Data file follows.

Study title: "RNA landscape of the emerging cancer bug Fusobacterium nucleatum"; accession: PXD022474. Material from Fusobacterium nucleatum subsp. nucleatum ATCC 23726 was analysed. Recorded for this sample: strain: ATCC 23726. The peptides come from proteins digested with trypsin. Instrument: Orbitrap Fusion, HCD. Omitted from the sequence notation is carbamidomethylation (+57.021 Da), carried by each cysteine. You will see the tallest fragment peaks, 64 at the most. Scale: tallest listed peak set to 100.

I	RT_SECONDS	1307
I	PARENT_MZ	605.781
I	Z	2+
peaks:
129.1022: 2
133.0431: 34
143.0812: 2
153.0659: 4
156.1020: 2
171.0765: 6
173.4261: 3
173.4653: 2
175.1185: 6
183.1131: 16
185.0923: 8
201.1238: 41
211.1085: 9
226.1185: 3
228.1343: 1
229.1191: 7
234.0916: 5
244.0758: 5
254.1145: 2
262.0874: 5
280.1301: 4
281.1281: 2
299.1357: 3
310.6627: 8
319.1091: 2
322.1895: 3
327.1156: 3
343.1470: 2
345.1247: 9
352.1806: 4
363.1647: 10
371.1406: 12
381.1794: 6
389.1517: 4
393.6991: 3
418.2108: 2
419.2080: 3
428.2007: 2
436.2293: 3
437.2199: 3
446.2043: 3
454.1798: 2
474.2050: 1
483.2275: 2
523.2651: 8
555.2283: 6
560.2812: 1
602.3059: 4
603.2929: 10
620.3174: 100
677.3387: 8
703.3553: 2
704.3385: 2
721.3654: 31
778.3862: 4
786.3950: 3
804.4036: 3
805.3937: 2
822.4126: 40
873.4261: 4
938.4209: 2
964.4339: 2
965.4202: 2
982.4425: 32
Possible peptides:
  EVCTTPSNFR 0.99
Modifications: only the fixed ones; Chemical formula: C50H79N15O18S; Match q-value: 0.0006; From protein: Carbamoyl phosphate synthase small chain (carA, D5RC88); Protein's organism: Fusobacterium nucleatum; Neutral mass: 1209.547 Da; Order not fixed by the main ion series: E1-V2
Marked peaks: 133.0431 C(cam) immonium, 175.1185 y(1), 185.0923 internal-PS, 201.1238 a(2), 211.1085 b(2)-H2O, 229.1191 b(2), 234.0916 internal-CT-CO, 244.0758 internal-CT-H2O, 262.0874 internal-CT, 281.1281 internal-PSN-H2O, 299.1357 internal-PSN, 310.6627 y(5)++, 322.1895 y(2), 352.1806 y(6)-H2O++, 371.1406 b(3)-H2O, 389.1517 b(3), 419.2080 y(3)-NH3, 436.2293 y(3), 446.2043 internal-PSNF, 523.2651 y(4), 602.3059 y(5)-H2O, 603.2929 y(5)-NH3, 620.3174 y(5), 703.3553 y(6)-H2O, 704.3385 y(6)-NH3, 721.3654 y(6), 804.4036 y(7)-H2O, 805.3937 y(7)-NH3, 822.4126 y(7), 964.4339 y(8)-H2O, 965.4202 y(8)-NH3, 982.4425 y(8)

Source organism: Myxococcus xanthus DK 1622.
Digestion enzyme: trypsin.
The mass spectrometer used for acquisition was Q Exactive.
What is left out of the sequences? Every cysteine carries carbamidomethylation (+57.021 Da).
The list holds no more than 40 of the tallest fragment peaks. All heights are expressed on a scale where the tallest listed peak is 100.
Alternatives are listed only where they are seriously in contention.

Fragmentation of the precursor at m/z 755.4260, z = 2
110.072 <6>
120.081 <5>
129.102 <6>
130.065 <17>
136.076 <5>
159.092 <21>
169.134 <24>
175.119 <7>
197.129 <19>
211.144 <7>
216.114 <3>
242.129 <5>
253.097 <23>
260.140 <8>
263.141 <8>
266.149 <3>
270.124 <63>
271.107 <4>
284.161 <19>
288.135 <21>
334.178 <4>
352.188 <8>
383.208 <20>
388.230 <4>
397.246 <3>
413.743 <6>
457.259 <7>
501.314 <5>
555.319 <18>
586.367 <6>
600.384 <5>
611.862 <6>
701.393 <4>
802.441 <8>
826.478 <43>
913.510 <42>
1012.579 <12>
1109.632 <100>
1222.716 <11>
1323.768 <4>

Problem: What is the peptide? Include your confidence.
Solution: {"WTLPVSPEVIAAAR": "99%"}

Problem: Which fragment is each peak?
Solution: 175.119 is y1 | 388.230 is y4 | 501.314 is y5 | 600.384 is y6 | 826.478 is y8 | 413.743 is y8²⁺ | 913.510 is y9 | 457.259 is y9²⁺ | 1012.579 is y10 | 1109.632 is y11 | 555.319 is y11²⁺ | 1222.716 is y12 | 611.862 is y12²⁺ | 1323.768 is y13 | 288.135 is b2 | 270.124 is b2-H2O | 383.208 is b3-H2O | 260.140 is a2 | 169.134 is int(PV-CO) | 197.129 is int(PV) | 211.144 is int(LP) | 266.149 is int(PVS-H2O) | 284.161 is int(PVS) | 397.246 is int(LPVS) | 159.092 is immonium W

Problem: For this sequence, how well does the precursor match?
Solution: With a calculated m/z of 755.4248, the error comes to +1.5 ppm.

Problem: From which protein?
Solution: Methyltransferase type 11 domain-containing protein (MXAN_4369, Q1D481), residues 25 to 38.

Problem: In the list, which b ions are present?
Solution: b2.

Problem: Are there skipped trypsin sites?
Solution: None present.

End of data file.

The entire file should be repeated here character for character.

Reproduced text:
Study title: "RNA landscape of the emerging cancer bug Fusobacterium nucleatum"; accession: PXD022474. Material from Fusobacterium nucleatum subsp. nucleatum ATCC 23726 was analysed. Recorded for this sample: strain: ATCC 23726. The peptides come from proteins digested with trypsin. Instrument: Orbitrap Fusion, HCD. Omitted from the sequence notation is carbamidomethylation (+57.021 Da), carried by each cysteine. You will see the tallest fragment peaks, 64 at the most. Scale: tallest listed peak set to 100.

I	RT_SECONDS	1307
I	PARENT_MZ	605.781
I	Z	2+
peaks:
129.1022: 2
133.0431: 34
143.0812: 2
153.0659: 4
156.1020: 2
171.0765: 6
173.4261: 3
173.4653: 2
175.1185: 6
183.1131: 16
185.0923: 8
201.1238: 41
211.1085: 9
226.1185: 3
228.1343: 1
229.1191: 7
234.0916: 5
244.0758: 5
254.1145: 2
262.0874: 5
280.1301: 4
281.1281: 2
299.1357: 3
310.6627: 8
319.1091: 2
322.1895: 3
327.1156: 3
343.1470: 2
345.1247: 9
352.1806: 4
363.1647: 10
371.1406: 12
381.1794: 6
389.1517: 4
393.6991: 3
418.2108: 2
419.2080: 3
428.2007: 2
436.2293: 3
437.2199: 3
446.2043: 3
454.1798: 2
474.2050: 1
483.2275: 2
523.2651: 8
555.2283: 6
560.2812: 1
602.3059: 4
603.2929: 10
620.3174: 100
677.3387: 8
703.3553: 2
704.3385: 2
721.3654: 31
778.3862: 4
786.3950: 3
804.4036: 3
805.3937: 2
822.4126: 40
873.4261: 4
938.4209: 2
964.4339: 2
965.4202: 2
982.4425: 32
Possible peptides:
  EVCTTPSNFR 0.99
Modifications: only the fixed ones; Chemical formula: C50H79N15O18S; Match q-value: 0.0006; From protein: Carbamoyl phosphate synthase small chain (carA, D5RC88); Protein's organism: Fusobacterium nucleatum; Neutral mass: 1209.547 Da; Order not fixed by the main ion series: E1-V2
Marked peaks: 133.0431 C(cam) immonium, 175.1185 y(1), 185.0923 internal-PS, 201.1238 a(2), 211.1085 b(2)-H2O, 229.1191 b(2), 234.0916 internal-CT-CO, 244.0758 internal-CT-H2O, 262.0874 internal-CT, 281.1281 internal-PSN-H2O, 299.1357 internal-PSN, 310.6627 y(5)++, 322.1895 y(2), 352.1806 y(6)-H2O++, 371.1406 b(3)-H2O, 389.1517 b(3), 419.2080 y(3)-NH3, 436.2293 y(3), 446.2043 internal-PSNF, 523.2651 y(4), 602.3059 y(5)-H2O, 603.2929 y(5)-NH3, 620.3174 y(5), 703.3553 y(6)-H2O, 704.3385 y(6)-NH3, 721.3654 y(6), 804.4036 y(7)-H2O, 805.3937 y(7)-NH3, 822.4126 y(7), 964.4339 y(8)-H2O, 965.4202 y(8)-NH3, 982.4425 y(8)

Source organism: Myxococcus xanthus DK 1622.
Digestion enzyme: trypsin.
The mass spectrometer used for acquisition was Q Exactive.
What is left out of the sequences? Every cysteine carries carbamidomethylation (+57.021 Da).
The list holds no more than 40 of the tallest fragment peaks. All heights are expressed on a scale where the tallest listed peak is 100.
Alternatives are listed only where they are seriously in contention.

Fragmentation of the precursor at m/z 755.4260, z = 2
110.072 <6>
120.081 <5>
129.102 <6>
130.065 <17>
136.076 <5>
159.092 <21>
169.134 <24>
175.119 <7>
197.129 <19>
211.144 <7>
216.114 <3>
242.129 <5>
253.097 <23>
260.140 <8>
263.141 <8>
266.149 <3>
270.124 <63>
271.107 <4>
284.161 <19>
288.135 <21>
334.178 <4>
352.188 <8>
383.208 <20>
388.230 <4>
397.246 <3>
413.743 <6>
457.259 <7>
501.314 <5>
555.319 <18>
586.367 <6>
600.384 <5>
611.862 <6>
701.393 <4>
802.441 <8>
826.478 <43>
913.510 <42>
1012.579 <12>
1109.632 <100>
1222.716 <11>
1323.768 <4>

Problem: What is the peptide? Include your confidence.
Solution: {"WTLPVSPEVIAAAR": "99%"}

Problem: Which fragment is each peak?
Solution: 175.119 is y1 | 388.230 is y4 | 501.314 is y5 | 600.384 is y6 | 826.478 is y8 | 413.743 is y8²⁺ | 913.510 is y9 | 457.259 is y9²⁺ | 1012.579 is y10 | 1109.632 is y11 | 555.319 is y11²⁺ | 1222.716 is y12 | 611.862 is y12²⁺ | 1323.768 is y13 | 288.135 is b2 | 270.124 is b2-H2O | 383.208 is b3-H2O | 260.140 is a2 | 169.134 is int(PV-CO) | 197.129 is int(PV) | 211.144 is int(LP) | 266.149 is int(PVS-H2O) | 284.161 is int(PVS) | 397.246 is int(LPVS) | 159.092 is immonium W

Problem: For this sequence, how well does the precursor match?
Solution: With a calculated m/z of 755.4248, the error comes to +1.5 ppm.

Problem: From which protein?
Solution: Methyltransferase type 11 domain-containing protein (MXAN_4369, Q1D481), residues 25 to 38.

Problem: In the list, which b ions are present?
Solution: b2.

Problem: Are there skipped trypsin sites?
Solution: None present.